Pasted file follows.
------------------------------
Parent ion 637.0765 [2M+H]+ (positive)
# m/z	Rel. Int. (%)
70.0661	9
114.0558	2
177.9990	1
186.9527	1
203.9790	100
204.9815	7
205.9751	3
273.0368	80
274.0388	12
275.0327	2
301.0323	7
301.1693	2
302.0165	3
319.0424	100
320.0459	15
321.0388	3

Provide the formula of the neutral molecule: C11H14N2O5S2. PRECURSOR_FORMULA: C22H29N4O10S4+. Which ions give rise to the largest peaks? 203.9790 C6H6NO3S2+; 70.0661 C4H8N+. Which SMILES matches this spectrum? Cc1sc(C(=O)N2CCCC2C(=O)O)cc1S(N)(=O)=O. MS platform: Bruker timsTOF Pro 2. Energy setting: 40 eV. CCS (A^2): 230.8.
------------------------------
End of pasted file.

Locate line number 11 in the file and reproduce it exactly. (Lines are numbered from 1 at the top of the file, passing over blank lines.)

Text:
274.0388	12